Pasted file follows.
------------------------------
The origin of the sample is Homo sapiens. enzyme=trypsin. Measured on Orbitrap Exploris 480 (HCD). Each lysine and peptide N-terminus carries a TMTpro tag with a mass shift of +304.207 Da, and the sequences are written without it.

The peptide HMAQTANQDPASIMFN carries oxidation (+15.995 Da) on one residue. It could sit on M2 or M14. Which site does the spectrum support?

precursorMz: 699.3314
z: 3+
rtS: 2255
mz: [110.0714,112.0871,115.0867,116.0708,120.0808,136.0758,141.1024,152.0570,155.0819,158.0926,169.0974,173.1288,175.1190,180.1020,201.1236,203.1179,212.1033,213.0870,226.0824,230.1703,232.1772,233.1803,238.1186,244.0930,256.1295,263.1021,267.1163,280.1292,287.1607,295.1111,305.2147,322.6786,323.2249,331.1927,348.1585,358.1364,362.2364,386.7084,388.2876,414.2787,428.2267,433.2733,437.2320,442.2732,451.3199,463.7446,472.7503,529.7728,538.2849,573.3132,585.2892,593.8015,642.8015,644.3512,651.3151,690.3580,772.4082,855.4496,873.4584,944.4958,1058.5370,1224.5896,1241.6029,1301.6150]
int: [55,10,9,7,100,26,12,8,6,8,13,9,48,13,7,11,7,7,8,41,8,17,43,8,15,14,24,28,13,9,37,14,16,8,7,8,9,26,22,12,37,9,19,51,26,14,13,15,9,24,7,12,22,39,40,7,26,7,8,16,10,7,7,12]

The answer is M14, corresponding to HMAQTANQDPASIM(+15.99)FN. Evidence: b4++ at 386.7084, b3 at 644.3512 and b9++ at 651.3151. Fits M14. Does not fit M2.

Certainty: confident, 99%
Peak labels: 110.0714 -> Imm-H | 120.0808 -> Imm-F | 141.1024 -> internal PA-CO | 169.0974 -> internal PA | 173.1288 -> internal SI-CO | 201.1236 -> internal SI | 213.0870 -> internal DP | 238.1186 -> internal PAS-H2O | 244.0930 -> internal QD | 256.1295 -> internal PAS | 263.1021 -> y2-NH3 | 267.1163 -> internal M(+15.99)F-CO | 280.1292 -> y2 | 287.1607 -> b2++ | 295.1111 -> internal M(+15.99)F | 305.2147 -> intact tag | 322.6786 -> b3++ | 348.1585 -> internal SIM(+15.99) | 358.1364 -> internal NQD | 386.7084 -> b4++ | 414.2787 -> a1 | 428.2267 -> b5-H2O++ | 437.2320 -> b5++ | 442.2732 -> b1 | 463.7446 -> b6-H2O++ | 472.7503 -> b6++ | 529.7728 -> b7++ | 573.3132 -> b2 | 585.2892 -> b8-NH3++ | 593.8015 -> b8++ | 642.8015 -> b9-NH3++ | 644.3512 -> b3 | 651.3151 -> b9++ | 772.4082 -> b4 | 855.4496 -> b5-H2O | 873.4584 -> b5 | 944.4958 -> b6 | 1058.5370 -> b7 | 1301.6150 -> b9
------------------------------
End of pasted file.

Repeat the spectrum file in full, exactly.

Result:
The origin of the sample is Homo sapiens. enzyme=trypsin. Measured on Orbitrap Exploris 480 (HCD). Each lysine and peptide N-terminus carries a TMTpro tag with a mass shift of +304.207 Da, and the sequences are written without it.

The peptide HMAQTANQDPASIMFN carries oxidation (+15.995 Da) on one residue. It could sit on M2 or M14. Which site does the spectrum support?

precursorMz: 699.3314
z: 3+
rtS: 2255
mz: [110.0714,112.0871,115.0867,116.0708,120.0808,136.0758,141.1024,152.0570,155.0819,158.0926,169.0974,173.1288,175.1190,180.1020,201.1236,203.1179,212.1033,213.0870,226.0824,230.1703,232.1772,233.1803,238.1186,244.0930,256.1295,263.1021,267.1163,280.1292,287.1607,295.1111,305.2147,322.6786,323.2249,331.1927,348.1585,358.1364,362.2364,386.7084,388.2876,414.2787,428.2267,433.2733,437.2320,442.2732,451.3199,463.7446,472.7503,529.7728,538.2849,573.3132,585.2892,593.8015,642.8015,644.3512,651.3151,690.3580,772.4082,855.4496,873.4584,944.4958,1058.5370,1224.5896,1241.6029,1301.6150]
int: [55,10,9,7,100,26,12,8,6,8,13,9,48,13,7,11,7,7,8,41,8,17,43,8,15,14,24,28,13,9,37,14,16,8,7,8,9,26,22,12,37,9,19,51,26,14,13,15,9,24,7,12,22,39,40,7,26,7,8,16,10,7,7,12]

The answer is M14, corresponding to HMAQTANQDPASIM(+15.99)FN. Evidence: b4++ at 386.7084, b3 at 644.3512 and b9++ at 651.3151. Fits M14. Does not fit M2.

Certainty: confident, 99%
Peak labels: 110.0714 -> Imm-H | 120.0808 -> Imm-F | 141.1024 -> internal PA-CO | 169.0974 -> internal PA | 173.1288 -> internal SI-CO | 201.1236 -> internal SI | 213.0870 -> internal DP | 238.1186 -> internal PAS-H2O | 244.0930 -> internal QD | 256.1295 -> internal PAS | 263.1021 -> y2-NH3 | 267.1163 -> internal M(+15.99)F-CO | 280.1292 -> y2 | 287.1607 -> b2++ | 295.1111 -> internal M(+15.99)F | 305.2147 -> intact tag | 322.6786 -> b3++ | 348.1585 -> internal SIM(+15.99) | 358.1364 -> internal NQD | 386.7084 -> b4++ | 414.2787 -> a1 | 428.2267 -> b5-H2O++ | 437.2320 -> b5++ | 442.2732 -> b1 | 463.7446 -> b6-H2O++ | 472.7503 -> b6++ | 529.7728 -> b7++ | 573.3132 -> b2 | 585.2892 -> b8-NH3++ | 593.8015 -> b8++ | 642.8015 -> b9-NH3++ | 644.3512 -> b3 | 651.3151 -> b9++ | 772.4082 -> b4 | 855.4496 -> b5-H2O | 873.4584 -> b5 | 944.4958 -> b6 | 1058.5370 -> b7 | 1301.6150 -> b9